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Mandaean priests, representatives of a religious heritage that can be traced back to Late Antique Mesopotamia, still copy their ancient literature by hand. The Great Stem of Souls is a study of the colophons – postscripts at the end of each text – that are appended to most Mandaean documents. A study of the contents of the colophons provides a framework for reconstructing Mandaean history.
Publisher: Gorgias Press LLC
Availability: In stock
SKU (ISBN): 978-1-59333-621-9
  • *
Publication Status: In Print

Publication Date: Apr 8,2010
Interior Color: Black
Trim Size: 6 x 9
Page Count: 382
Language: English
ISBN: 978-1-59333-621-9
$204.00
$122.40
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Mandaeans are the last living Near Eastern Gnostics in the world and they are also possessors of the largest Gnostic literature. Mandaean priests still copy this literature by hand, and the colophons—postscripts at the end of each text—offer the scribal lineage of the copyist. These colophons provide not only scribal “family trees” sometimes stretching back to the third century AD, but they also give historically exact information on named Muslim rulers, on the geographical spread of the Mandaean religion (in present-day Iraq and Iran), on political climates, religious persecutions, and natural disasters. The Mandaean colophons offer information that has not previously been placed in a framework for gaining a view of Mandaean history. After an Introduction, the first part of The Great Stem of Souls, deals with the Mandaean “holy scripture,” the Ginza. The second part, “Priests and Scholars,” presents portraits of two specific Mandaean priests and their relationships to two western scholars (Lady E. S. Drower and Heinrich Petermann). Part II also includes a chapter on Mandaean women priests. Mandaean texts, such as the liturgies and The Book of John, are treated in part III; the last part, IV, addresses the earliest colophons and concludes by presenting a new argument regarding Mandaean early history and origins. Several appendices include lists of the Mandaean astrological names and of about eighty Mandaean clan names, and a description of the documents belonging in the Drower Collection at Oxford University’s Bodleian Library.

Mandaeans are the last living Near Eastern Gnostics in the world and they are also possessors of the largest Gnostic literature. Mandaean priests still copy this literature by hand, and the colophons—postscripts at the end of each text—offer the scribal lineage of the copyist. These colophons provide not only scribal “family trees” sometimes stretching back to the third century AD, but they also give historically exact information on named Muslim rulers, on the geographical spread of the Mandaean religion (in present-day Iraq and Iran), on political climates, religious persecutions, and natural disasters. The Mandaean colophons offer information that has not previously been placed in a framework for gaining a view of Mandaean history. After an Introduction, the first part of The Great Stem of Souls, deals with the Mandaean “holy scripture,” the Ginza. The second part, “Priests and Scholars,” presents portraits of two specific Mandaean priests and their relationships to two western scholars (Lady E. S. Drower and Heinrich Petermann). Part II also includes a chapter on Mandaean women priests. Mandaean texts, such as the liturgies and The Book of John, are treated in part III; the last part, IV, addresses the earliest colophons and concludes by presenting a new argument regarding Mandaean early history and origins. Several appendices include lists of the Mandaean astrological names and of about eighty Mandaean clan names, and a description of the documents belonging in the Drower Collection at Oxford University’s Bodleian Library.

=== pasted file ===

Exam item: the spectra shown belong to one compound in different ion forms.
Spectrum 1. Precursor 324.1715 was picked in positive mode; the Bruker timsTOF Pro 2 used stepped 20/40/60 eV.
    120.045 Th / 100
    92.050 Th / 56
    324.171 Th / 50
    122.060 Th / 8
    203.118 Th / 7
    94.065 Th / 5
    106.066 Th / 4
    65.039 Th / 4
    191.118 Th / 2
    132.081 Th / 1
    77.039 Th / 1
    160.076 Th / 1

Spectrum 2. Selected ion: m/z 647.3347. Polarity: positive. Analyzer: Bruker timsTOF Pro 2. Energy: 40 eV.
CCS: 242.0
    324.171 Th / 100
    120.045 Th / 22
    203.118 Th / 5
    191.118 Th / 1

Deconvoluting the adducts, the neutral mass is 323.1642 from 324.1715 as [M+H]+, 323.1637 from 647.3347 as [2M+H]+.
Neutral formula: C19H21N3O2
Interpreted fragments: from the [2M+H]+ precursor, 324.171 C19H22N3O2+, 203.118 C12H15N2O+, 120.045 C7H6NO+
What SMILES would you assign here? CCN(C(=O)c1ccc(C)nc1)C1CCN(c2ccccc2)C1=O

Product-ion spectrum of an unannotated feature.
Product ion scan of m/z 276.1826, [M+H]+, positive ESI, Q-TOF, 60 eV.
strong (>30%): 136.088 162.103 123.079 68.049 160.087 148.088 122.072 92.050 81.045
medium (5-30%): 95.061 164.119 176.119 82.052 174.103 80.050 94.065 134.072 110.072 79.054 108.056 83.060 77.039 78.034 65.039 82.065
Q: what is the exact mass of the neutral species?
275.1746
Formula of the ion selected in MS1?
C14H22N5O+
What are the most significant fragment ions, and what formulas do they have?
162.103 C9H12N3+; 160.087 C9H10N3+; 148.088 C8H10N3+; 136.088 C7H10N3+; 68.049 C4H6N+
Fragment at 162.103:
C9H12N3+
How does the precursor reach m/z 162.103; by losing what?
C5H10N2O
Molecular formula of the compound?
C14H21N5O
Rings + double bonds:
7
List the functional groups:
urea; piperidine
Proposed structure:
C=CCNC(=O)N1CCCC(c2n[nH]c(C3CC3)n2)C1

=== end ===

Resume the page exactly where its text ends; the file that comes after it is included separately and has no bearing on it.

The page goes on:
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Jorunn Buckley

  • Table of Contents (page 5)
  • List of Plates (page 9)
  • Acknowledgments (page 11)
  • Introduction (page 13)
    • Background (page 13)
    • What is a Colophon (page 14)
    • Names (page 15)
    • Places (page 18)
    • A Few Testimonies (page 20)
  • Part 1: Ginza Matters (page 25)
    • 1 The Ginza and Its Contents (page 27)